Once upon a time, back when Mac users were purebred, we didn’t hear complaints about the price of Macs. Much. We certainly didn’t hear complaints about paying for new OS versions. And we definitely didn’t hear complaints about things that cost about $8/month like .Mac. We knew what we had was insanely great and well worth it. And the alternative was unthinkable.
Recently, in the last few years, though, all we seem to hear is a smallish, but vocal group of so-called “Mac users” complaining, whining, and crying about have to pay for quality goods and services. These aren’t the Mac users I know. No, they’re coming from someplace else. They’re coming with some ideas that are foreign to real Mac users. They’re coming from Wal-Mart, I guess. After passing through K-Mart, presumably. One thing I do believe is that these Mac whiners are all armed with low-end G3 iMacs (of the $799 variety) and maybe a few low-end iBooks. A PowerBook or PowerMac is as alien to them as the concept of paying full retail price. Not a one of them isn’t a member of Sam’s and/or BJ’s Wholesale club. These are not “Mac users” in the classic sense. They’re “iMac users” is the worst possible sense. I call them “Mac Whiners.” There is a schism in Macland.
The iMac was launched on August 15, 1998. About six months later, the distant murmurings of a new breed of Mac users complaining about Apple pricing started to be heard. And I mean pricing for everything from mice to cables to software. This strange new offshoot regularly shops at Wal-Mart or K-Mart or Some-Mart somewhere (where Macs are conspicuously not for sale), yet for some reason, they actually bought an iMac. I guess they all bought Blueberry iMacs since they reminded them of their beloved Blue Light Specials.
Listen, if you bought an iMac first and foremost because it was $799, you’ve made a mistake. Please sell it on eBay immediately and go buy a Gateway, eMachine or whatever piece of crap some no-name Wintel box assembler is peddling this week. I’m tired of these cheap, Johnny-come-lately, discount iMac bargain hunters’ whining and moaning. You’re clogging my favorite Mac chat rooms, you’re getting quoted by Wintel-leaning media outfits, and you’re just plain annoying.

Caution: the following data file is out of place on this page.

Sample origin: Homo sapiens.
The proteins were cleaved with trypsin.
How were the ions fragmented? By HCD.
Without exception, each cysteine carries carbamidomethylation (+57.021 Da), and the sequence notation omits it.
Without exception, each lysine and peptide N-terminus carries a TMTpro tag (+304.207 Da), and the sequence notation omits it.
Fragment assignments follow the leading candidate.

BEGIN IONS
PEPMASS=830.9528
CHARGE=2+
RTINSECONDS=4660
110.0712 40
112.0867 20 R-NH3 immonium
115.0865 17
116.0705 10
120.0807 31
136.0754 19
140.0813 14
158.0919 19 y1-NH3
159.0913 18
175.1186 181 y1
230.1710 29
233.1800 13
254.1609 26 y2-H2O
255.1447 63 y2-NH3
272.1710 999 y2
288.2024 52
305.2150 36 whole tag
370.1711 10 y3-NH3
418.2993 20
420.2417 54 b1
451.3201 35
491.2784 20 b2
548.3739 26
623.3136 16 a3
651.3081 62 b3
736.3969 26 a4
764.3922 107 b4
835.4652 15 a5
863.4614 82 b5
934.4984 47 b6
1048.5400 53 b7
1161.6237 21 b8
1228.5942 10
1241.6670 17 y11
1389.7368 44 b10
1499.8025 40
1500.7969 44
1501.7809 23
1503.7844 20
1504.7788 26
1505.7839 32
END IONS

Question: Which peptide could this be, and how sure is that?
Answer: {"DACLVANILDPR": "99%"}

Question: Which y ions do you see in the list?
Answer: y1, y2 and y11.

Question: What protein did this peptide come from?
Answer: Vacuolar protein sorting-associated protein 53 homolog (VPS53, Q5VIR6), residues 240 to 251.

A brief history lesson is now in order. Mac users, as a group, are historically richer and better educated than Wintel PC users. Mac users are used to paying higher prices than Wintel users. Mac users don’t drive Ford Fiestas. Mac users don’t whine about prices. Certainly not about Apple prices, because we know that you get what you pay for and we’re glad to pay it in order to not have to be subjected to Windows. BMW owners don’t complain about the price of leather upholstery and Mac users don’t complain about things like .Mac, okay?
I realize that this is the price we pay for Apple going after the consumer market. I realize it had to be done. And wait until the “Switchers” begin to infiltrate the Mac camp. We’re going to have to put up with a certain amount of “newbieness” with all of these new people coming to the Mac platform. And I’m all for that! I gladly help new Mac users, anytime, anywhere, and anyplace. I am just tiring of listening to them badmouth Apple because they can’t see the tremendous value in front of their faces, can’t recognize why QuickTime Pro costs $30 bucks after all of the R&D Apple invests in it, can’t figure out why Jaguar isn’t mailed out free like AOL disks, can’t understand why a Macintosh costs what it does, or why .Mac is subscription-based. Apple costs more because it is better.
If you are upset with Apple charging for Jaguar, please go buy a Dell, dude. If you can’t handle the tremendous cost of .Mac, eMachines is for you. If you think an eMac costs too much, mosey on over to Gateway. If Apple costs too much for you, you should go get a commodity PC and run Windows instead. Everything will be cheaper. I’m not kidding; here are the links:
Now, if you’re still with us, I have no problem with expecting Apple to do the best they can with pricing. I’m even for leaning on them from time to time when they make a mistake. I’m not suggesting we write Apple a blank check. What I am suggesting is that as Mac users, we support Apple, sign up for .Mac since it is going to become a much more important, useful, and integrated part of the OS, pay for OS upgrades if we want hundreds of new features, and basically act like Mac users. Stop complaining about the cost of leather seats, if all you really want to pay for is cloth. You don’t get leather seats standard.
SteveJack is a long-time Macintosh user, web designer, multimedia producer and a regular
contributor to the MacDailyNews Opinion section.